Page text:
TORONTO — Few music producers hold the magic touch for shaping a pop hit quite like Henry Walter.
While he's not a household name, chances are you've cranked up the radio, danced at a nightclub, or celebrated someone's wedding to the beat of his songs. Under his Grammy-winning production alias Cirkut, the Halifax native's resume reads like a pop soundtrack to the 2010s.
“Wrecking Ball” by Miley Cyrus, “Where Have You Been” by Rihanna, and Katy Perry’s “Roar” all credit him among the writers and producers. So do several songs off the Weeknd’s album “Starboy,” including the title track, which won Walter his first Grammy five years ago.
There are also megahits "Sugar" by Maroon 5 and Kesha’s "Timber" with Pitbull — even these still only brush the surface of his Top 40 entries. Last year, he landed another No. 1 on the Billboard Hot 100 chart with “Seven,” sung by BTS member Jungkook and rapper Latto.
Being part of so many recognizable tunes, it's inevitable that Walter encounters his work in public all the time. Any one of his songs could be playing over the speakers at the local convenience store or pumping out of a car racing by with the windows rolled down.
“I don’t know how I’d describe it, if it’s weird or good – it’s a bunch of different things,” the 37-year-old said as he paused to contemplate his life as a prolific music producer.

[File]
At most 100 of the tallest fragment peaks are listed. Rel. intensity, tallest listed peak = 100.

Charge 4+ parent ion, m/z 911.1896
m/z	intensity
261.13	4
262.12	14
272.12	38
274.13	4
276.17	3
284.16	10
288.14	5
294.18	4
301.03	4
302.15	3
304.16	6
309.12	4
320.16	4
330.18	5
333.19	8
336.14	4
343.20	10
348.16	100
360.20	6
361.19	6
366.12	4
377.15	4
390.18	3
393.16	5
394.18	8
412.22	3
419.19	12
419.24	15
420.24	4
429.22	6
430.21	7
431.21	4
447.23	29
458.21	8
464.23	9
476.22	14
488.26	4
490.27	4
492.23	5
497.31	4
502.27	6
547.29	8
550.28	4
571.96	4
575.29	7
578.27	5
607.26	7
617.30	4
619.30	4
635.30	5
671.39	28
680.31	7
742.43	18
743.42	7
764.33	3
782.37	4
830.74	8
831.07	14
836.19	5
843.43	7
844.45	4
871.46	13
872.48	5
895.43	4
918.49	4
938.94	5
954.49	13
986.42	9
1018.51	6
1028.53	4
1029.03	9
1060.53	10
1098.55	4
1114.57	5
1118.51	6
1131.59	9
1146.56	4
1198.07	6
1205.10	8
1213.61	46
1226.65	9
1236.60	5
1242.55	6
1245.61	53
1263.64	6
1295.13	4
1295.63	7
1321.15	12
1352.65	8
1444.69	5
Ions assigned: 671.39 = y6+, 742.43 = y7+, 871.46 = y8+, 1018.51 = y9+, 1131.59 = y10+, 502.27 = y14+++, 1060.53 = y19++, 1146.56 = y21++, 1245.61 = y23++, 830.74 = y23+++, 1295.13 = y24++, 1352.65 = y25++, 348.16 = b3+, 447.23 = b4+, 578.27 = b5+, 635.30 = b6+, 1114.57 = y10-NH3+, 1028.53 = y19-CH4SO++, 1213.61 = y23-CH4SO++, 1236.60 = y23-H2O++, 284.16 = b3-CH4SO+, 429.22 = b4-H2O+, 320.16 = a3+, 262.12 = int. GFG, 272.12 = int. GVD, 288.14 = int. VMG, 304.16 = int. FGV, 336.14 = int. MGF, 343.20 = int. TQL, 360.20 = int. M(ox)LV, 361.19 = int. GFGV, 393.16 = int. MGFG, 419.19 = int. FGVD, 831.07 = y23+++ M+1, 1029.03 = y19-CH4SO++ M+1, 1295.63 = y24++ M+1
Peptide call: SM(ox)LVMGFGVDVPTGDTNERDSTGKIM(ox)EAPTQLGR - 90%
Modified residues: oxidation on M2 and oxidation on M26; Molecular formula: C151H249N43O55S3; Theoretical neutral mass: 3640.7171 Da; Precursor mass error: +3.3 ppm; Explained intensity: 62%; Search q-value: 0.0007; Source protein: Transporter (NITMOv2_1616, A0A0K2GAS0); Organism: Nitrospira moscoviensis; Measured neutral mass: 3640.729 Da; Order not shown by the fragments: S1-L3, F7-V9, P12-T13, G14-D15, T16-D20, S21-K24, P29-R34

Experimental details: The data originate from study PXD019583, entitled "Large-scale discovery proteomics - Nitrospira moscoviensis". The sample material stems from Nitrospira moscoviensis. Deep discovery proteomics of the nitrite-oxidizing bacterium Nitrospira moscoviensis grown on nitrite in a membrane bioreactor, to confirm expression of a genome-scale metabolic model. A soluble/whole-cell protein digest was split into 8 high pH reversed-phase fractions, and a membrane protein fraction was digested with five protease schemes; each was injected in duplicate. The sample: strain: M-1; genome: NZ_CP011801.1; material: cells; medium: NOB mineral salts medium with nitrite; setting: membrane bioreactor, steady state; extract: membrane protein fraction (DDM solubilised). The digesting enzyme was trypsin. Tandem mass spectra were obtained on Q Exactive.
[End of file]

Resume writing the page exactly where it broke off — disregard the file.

“It is, I guess, a little bizarre sometimes.”
Walter spoke to The Canadian Press by phone from his Los Angeles home ahead of the Grammy Awards on Sunday. He's nominated for the fourth time in his career, vying for best dance/electronic recording with his contributions to Disclosure's track "Higher Than Ever Before."
The drum-and-bass-infused song marks a departure for everyone involved, especially Howard and Guy Lawrence who operate as Disclosure.
The English brothers are recognized hitmakers in their own right. They introduced the world to Sam Smith on their 2012 single "Latch," and followed it up with several other electronic favourites. Last year, their album "Alchemy" marked a change of direction as they set aside their tendency toward samples and pop vocalists to create a pure electronic record.
Walter also found joining them to experiment outside of pop music appealing after spending so many years inside the genre.
His first breakthrough came more than 15 years ago when a confluence of events led Britney Spears to record "Mmm Papi," a song Walter co-created with his electronic and rap group Let's Go to War. The track, which appears on Spears' 2008 album "Circus," put him on the music industry's radar at 22 years old.
Not long after, Walter branched off on his own, taking the name Cirkut and a role in the production of a song for a little-known artist called the Weeknd. "High For This" was the breakthrough that introduced Abel Tesfaye to the world in 2011, and helped make Cirkut one of the industry's most sought-after names.
The same year, he was credited on a succession of Top 40 hits — including "Domino" by Jessie J and "Good Feeling" by Flo Rida — all of them produced under his mentor Lukasz Gottwald, better known as Dr. Luke.